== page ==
Bleak House Fridays Week 4


This week, for the Bleak House read-along hosted by Wallace at Unputdownables, I read until Chapter XIX.  This week’s reading was significantly better than last week’s, as I didn’t feel like I was very much in the hate portion of my love-hate relationship with Dickens.  This morning, there are a couple of things about this week’s reading that really caught my attention.

The first and foremost item that comes to mind is Dickens’s description of the suffering of children throughout, not only this week’s reading, but all of Bleak House in general since I began reading this book four weeks ago.  Whether it’s Esther, before Mr. Jarndyce becomes her guardian, Caddy, Jo, or the Neckett children, Charley, Tom and Emma.  Between these descriptions, and obviously the descriptions of what I’ve read in David Copperfield, I can’t help but think that children must’ve suffered a lot in poverty if they weren’t well-cared for, and/or had no parents during Victorian England.  It’s rather depressing to me actually, and I’m sure I’ll feel very similarly when I read Oliver Twist later on down the road.

Speaking of suffering children, I couldn’t help but feel sorry for Jo as he was being thoroughly questioned in Chapter XIX about him not moving along and how he received the money, that no child in his position, could possibly have earned legally.  I suppose, if you’re considered rif-raff, you’re going to be looked at more closely than if you come from a family of higher stature.

Another item that really caught my attention in the reading this week was Lady Dedlock’s behavior and actions.  For starters, why is she so interested in the death of a document writer, Nemo?  She went to great pains to disguise herself and conceal her true identity to Jo to have him show her around and where Nemo was interred.  I stored that particular knowledge away for future reference.  It just seemed quite suspicious to me.

The second thing about Lady Dedlock that really caught my attention was her behavior toward Esther.  When she met up with her, and Mr. Jarndyce, she was cordial to everyone BUT Esther.  She also didn’t say good-bye upon her departure from that scene to Esther.  That particular scene got me to thinking.  Is there more to this relationship between Esther and Lady Dedlock?  Is Lady Dedlock feeling some sort of guilt from a past action on her part?  Could Esther be related to Lady Dedlock somehow?  Those are questions I’ll be definitely looking for answer to as I read more in the book.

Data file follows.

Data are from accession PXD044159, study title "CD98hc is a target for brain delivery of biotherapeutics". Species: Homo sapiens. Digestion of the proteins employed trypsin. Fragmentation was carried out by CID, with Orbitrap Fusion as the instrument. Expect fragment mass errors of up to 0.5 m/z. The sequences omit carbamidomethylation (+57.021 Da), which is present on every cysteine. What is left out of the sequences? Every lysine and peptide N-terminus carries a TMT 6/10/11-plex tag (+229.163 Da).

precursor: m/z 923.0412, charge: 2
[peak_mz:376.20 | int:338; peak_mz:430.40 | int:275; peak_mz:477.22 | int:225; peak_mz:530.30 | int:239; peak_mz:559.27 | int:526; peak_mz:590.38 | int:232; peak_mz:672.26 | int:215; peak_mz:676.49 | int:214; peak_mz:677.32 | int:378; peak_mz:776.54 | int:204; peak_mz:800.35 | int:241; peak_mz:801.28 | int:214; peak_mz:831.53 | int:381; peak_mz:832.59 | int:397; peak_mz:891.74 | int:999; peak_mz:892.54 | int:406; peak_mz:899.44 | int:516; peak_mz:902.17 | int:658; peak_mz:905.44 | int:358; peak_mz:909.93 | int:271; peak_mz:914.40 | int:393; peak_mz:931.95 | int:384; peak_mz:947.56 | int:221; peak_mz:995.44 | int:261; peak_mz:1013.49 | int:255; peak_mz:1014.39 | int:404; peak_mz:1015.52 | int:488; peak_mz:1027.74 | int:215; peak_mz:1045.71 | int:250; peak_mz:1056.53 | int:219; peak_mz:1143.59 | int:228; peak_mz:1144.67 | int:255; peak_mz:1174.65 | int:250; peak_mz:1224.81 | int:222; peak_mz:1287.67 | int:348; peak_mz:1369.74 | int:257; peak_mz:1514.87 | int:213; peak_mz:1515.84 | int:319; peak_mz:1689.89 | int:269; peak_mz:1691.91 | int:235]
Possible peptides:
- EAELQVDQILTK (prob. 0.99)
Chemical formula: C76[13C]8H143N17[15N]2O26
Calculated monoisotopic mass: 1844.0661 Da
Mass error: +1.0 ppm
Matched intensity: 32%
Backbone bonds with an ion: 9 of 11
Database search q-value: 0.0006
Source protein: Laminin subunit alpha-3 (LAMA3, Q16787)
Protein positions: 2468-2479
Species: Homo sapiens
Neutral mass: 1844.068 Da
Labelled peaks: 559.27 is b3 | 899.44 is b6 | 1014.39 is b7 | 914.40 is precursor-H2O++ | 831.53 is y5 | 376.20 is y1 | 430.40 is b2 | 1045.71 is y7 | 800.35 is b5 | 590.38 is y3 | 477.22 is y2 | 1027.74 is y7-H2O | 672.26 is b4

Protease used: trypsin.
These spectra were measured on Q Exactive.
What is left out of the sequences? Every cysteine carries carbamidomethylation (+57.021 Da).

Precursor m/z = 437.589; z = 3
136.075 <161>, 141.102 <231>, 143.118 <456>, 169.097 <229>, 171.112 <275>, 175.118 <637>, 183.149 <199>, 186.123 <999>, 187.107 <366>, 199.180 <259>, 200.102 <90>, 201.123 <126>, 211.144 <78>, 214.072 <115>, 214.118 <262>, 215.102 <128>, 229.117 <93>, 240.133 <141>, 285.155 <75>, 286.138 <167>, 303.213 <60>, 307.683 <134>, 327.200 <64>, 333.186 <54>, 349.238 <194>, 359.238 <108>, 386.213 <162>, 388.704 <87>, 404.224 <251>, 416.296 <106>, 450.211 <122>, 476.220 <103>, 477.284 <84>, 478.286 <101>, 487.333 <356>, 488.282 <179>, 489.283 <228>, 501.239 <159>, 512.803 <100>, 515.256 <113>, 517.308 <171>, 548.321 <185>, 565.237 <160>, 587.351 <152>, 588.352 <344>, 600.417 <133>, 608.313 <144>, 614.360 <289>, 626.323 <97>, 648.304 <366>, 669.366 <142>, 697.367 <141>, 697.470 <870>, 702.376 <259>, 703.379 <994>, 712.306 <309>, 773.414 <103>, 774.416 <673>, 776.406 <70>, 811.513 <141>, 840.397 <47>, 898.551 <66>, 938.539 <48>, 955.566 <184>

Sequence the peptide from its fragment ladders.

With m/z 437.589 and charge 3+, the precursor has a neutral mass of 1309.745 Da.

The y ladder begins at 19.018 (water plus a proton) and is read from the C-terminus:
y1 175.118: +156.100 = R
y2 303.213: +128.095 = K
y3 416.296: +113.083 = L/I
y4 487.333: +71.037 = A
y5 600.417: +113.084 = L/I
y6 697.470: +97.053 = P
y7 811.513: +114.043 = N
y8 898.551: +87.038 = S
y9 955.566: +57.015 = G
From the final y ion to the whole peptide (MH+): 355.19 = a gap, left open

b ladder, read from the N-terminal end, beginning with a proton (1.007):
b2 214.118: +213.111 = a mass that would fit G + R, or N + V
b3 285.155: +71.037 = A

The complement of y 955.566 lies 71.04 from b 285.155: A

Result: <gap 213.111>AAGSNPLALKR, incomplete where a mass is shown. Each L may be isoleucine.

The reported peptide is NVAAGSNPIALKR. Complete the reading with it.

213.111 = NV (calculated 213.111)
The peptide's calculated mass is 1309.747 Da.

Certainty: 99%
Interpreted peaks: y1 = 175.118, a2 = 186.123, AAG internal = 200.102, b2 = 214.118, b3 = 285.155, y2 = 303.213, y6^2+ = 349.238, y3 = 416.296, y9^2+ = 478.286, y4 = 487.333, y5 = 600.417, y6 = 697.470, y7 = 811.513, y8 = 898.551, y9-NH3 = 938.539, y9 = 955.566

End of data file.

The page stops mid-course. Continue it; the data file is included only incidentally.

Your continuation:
Finally, I can’t finish this post without mentioning one of my strong dislikes in this book, and that lies with Richard.  He decides that his heart isn’t in medicine and would rather go into law instead.  Now, I understand, I may have been a bit hard on Richard a couple of posts ago, he’s still young, and very impressionable.  However, with that being said, I think he’s looking for a way to bide his time, hoping the Jarndyce v Jarndyce suit will be concluded and he can live without working.  I think he’s looking for an easy way out and a quick way to make a buck, or in this case, a pound.  I just think this uncertainty he seems to have for himself, and the way he keeps bouncing around to avoid failure, may end up catching up with him and he’ll end up a giant failure anyway, all because he’s unwilling to take a chance on himself.  It will definitely be interesting to see how much of this story turns out as I continue with my journey.

Advertisements

About Jeremy

Husband, book lover, Civil War Buff. If I could read for a living I would, but unfortunately, it doesn't pay the bills!

2 Responses to “Bleak House Fridays Week 4”

  1. Good on you for tackling Bleak House! I had every intention a few years ago and frankly couldn’t get past the first page. My hand started cramping from the weight of the book. 😉 Thank God I have a Kindle now.

    Found your blog through The Classics Club. Look forward to reading your posts!

    • Hi Melissa! Thanks! Dickens isn’t easy for me to read either! I’m not entirely used to reading such long drawn out prose that Dickens seems to like, and there are definitely portions of the book that I say to myself: “Would you please mind too terribly much if you would get to the point?” 😀

      Thanks for dropping by, and I’m definitely looking forward to reading your posts as well!

Leave a Reply

Fill in your details below or click an icon to log in:

WordPress.com Logo

You are commenting using your WordPress.com account. Log Out / Change )

Twitter picture

You are commenting using your Twitter account. Log Out / Change )

Facebook photo

You are commenting using your Facebook account. Log Out / Change )

Google+ photo

You are commenting using your Google+ account. Log Out / Change )

Connecting to %s

%d bloggers like this: